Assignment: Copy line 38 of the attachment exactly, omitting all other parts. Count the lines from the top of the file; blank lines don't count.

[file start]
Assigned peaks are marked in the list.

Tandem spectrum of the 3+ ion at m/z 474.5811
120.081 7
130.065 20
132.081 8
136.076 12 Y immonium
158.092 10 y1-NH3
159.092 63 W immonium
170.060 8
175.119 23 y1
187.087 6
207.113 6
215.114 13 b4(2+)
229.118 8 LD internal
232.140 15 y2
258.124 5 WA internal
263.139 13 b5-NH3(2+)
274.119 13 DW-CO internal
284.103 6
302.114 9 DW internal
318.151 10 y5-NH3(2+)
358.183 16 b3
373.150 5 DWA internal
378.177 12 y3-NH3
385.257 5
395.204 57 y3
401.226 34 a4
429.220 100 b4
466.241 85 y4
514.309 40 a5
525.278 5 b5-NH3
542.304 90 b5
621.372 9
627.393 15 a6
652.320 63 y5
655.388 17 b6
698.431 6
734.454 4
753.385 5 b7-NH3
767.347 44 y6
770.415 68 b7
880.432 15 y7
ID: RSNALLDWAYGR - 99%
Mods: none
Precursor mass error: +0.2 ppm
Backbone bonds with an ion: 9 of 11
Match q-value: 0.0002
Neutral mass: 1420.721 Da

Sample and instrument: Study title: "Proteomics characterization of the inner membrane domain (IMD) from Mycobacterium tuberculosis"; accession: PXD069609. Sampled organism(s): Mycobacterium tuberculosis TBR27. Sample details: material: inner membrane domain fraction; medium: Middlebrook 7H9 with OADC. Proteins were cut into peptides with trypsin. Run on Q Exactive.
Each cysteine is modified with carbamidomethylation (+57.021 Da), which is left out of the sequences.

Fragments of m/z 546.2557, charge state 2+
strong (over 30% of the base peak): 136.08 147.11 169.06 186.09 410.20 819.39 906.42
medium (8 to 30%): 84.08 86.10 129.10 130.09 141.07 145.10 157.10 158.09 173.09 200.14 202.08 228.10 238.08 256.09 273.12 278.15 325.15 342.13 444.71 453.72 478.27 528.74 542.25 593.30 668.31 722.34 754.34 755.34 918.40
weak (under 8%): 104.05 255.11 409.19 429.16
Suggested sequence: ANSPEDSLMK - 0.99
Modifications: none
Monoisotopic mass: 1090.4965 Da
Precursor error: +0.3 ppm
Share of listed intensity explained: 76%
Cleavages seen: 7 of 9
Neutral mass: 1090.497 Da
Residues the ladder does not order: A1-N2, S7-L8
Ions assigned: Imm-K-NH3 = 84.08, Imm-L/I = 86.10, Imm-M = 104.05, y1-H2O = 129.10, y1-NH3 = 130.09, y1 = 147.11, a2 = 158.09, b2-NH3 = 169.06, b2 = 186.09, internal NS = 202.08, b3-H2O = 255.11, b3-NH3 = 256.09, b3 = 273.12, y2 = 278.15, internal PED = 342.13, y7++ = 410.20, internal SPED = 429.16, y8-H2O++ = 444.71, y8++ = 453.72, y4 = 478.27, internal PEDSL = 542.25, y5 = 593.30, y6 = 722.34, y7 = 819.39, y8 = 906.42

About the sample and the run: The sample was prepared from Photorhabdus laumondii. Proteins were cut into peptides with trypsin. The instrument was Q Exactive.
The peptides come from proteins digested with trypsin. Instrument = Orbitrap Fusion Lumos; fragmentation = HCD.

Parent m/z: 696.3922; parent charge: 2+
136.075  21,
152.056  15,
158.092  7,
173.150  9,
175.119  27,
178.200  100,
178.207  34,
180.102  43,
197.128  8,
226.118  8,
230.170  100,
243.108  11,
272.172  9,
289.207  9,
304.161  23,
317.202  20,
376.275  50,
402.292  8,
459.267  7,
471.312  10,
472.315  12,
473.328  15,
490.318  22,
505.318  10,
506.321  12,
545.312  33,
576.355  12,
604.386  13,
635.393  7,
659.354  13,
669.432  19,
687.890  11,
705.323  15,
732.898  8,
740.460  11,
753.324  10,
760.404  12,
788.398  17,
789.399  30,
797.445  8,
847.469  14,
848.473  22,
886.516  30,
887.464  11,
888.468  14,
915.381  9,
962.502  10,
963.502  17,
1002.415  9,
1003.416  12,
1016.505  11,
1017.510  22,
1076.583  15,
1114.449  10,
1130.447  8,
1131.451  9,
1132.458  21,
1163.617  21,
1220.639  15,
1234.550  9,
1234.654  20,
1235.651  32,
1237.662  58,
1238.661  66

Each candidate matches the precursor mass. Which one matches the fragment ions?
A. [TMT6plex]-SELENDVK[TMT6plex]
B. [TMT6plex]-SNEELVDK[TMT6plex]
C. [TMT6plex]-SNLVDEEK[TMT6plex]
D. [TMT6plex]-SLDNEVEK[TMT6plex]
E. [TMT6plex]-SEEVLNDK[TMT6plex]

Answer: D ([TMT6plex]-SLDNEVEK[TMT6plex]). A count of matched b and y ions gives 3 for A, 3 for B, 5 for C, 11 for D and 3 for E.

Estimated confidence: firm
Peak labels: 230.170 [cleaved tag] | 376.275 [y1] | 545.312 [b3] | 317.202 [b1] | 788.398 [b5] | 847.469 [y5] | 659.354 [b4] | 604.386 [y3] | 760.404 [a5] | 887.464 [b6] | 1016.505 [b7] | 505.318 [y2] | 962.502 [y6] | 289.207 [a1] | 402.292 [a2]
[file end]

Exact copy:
734.454 4